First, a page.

On the shore of the Danube, Johannes Brahms (1833–1897), German composer, 1889 Brahms revels in three-four time. With him the young voices of the Camerata Styria im Grazer Stefaniensaal Camerata Styria - as well as the four gifted piano hands of Olga Chepovetsky lehnt auf einem Flügel Olga Chepo­vetsky and Philipp Scheucher mit Klavier im Hintergrund Philipp Scheucher


What to expect:

Johannes Brahms: Liebeslieder-Walzer (Love Songs), op. 52 (for choir and piano four-hands)
Hungarian dances, WoO1 & Waltzes, op. 39 (for piano four hands)

Olga Chepo­vetsky


The young Latvian, born in Riga in 1997, is a particularly brightly shining jewel from Markus Schirmer's forge of talent. With self-confident style and brilliant technique, she penetrates works of the classical period as well as contemporary music. She celebrated a memorable appearance at the Styriarte in 2020 with the premiere of Corona-Meditation.

Philipp Scheucher


Mit gerade einmal 17 Jahren gab der Steirer mit Mozarts neuntem Klavierkonzert sein Debüt beim Orchester Recreation im Stefaniensaal. Seither sorgt der junge Ausnahmepianist aus der Klavierklasse Markus Schirmers mit ersten Preisen und gefeierten Gastspielen international für Furore. Seine innigste Liebe gilt dem Werk von Beethoven.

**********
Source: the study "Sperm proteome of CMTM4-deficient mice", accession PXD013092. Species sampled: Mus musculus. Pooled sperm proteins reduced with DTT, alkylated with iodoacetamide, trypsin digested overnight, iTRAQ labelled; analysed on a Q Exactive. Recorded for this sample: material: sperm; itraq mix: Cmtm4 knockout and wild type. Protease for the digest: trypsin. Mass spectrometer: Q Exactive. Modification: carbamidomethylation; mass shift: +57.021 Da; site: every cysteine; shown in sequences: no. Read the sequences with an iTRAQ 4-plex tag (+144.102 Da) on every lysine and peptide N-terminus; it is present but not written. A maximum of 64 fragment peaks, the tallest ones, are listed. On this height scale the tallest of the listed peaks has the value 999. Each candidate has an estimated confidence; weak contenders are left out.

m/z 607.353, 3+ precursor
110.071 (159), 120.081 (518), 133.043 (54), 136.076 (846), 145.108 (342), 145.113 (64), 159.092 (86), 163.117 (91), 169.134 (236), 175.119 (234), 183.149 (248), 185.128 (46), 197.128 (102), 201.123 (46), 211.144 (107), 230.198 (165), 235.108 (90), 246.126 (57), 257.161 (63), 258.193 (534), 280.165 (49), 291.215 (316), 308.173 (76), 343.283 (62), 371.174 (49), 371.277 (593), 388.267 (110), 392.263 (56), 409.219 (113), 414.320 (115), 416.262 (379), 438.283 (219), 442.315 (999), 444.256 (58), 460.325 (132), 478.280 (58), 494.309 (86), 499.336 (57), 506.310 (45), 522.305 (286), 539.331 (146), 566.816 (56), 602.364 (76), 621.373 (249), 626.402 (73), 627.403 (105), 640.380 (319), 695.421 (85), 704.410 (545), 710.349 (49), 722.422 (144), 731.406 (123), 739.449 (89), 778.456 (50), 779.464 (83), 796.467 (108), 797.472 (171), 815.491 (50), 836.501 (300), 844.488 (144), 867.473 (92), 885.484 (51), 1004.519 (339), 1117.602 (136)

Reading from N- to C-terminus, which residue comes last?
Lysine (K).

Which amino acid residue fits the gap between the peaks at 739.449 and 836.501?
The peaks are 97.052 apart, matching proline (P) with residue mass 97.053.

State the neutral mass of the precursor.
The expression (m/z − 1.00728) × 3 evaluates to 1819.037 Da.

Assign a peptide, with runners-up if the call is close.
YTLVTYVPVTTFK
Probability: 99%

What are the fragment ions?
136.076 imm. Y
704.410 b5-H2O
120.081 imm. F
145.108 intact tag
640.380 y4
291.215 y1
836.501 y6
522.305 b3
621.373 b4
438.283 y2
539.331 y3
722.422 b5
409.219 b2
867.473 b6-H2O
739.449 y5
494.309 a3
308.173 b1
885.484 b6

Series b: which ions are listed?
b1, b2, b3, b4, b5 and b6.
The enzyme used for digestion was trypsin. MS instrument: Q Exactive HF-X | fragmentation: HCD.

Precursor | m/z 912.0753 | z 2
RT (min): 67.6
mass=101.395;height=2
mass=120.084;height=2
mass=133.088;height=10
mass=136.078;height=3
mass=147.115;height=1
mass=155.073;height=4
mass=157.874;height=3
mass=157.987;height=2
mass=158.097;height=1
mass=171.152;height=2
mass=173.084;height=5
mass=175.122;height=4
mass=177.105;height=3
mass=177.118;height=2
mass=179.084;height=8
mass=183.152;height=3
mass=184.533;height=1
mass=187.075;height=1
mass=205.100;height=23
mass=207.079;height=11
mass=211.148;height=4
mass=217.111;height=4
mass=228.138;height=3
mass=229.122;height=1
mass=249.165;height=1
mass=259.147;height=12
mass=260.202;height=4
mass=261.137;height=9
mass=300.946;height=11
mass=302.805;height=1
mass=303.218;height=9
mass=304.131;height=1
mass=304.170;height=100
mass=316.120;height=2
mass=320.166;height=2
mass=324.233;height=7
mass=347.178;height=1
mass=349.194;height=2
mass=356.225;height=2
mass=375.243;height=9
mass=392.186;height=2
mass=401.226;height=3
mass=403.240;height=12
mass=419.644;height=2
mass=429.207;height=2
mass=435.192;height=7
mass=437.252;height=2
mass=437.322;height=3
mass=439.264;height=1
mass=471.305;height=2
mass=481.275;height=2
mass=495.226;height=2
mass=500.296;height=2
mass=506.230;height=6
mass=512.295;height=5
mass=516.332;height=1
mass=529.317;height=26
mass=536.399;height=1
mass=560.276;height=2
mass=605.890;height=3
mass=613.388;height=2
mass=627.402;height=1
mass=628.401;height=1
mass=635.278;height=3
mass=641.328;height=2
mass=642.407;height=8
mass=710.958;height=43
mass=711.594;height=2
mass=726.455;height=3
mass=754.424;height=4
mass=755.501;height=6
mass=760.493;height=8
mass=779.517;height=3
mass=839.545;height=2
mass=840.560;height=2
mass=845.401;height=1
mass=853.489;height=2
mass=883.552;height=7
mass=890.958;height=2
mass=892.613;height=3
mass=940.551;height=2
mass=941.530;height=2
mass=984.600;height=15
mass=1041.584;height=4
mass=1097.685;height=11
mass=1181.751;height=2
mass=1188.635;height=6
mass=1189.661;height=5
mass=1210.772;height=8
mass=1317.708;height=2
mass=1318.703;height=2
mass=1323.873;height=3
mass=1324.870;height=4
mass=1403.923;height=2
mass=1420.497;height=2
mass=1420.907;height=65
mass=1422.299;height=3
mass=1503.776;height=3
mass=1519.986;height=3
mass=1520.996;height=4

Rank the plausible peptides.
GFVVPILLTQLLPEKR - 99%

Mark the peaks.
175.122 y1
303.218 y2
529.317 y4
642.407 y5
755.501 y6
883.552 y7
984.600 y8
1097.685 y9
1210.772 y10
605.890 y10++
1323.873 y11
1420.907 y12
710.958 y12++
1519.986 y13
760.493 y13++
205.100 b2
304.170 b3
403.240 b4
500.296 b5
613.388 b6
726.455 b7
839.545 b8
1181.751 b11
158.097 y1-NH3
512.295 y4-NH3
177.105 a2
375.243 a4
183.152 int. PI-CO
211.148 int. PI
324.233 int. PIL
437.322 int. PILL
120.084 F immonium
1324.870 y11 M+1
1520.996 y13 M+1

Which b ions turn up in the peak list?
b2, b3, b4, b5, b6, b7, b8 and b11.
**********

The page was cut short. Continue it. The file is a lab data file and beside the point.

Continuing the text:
Camerata Styria


Masters rarely fall from the sky. Camerata Styria has achieved this rare feat under Sebastian Meixner's direction. Since its first concerts in 2020, the year it was founded, the young choir has delighted audiences with the splendour of its sound and dynamic richness.

Sebastian Meixner

Choir direction

The music teacher and computer scientist, whose main instrument is the piano, has a golden touch for leading groups of people in song. He proves this as co-founder of the youth choir nota bene as well as with his brand new ensemble, the Camerata Styria, which he formed from former members of the Landesjugendchor Cantanima.


Love Songs in the form of the Viennese waltz

“A house stands apart on the Danube’s wide shore, a rosy lass lives there according to lore.“

When Brahms wrote his most beautiful Love Songs Opus 52, he inevitably chose the form of the Viennese waltz. Even he, the “cool” musician from Northern Germany, could not resist singing the praises of the pretty young women of Austria with a “hot” 3/4. His friend Eduard Hanslick ironically remarked that Vienna seduced Brahms into committing a “waltzing deadly sin”. While the singers of the Camerata Styria revel in the “Love Songs”, two pianists waltz in four hands.

The performance lasts 60-70 minutes without an interval.

Prices: EUR 22 / 44 / 66


  • Ö1 Clubmembers: 10% off for two tickets

  • Ö1 Intro: the "Kultüröffner" for everybody younger than 30

  • U27: 50% off for people younger than 27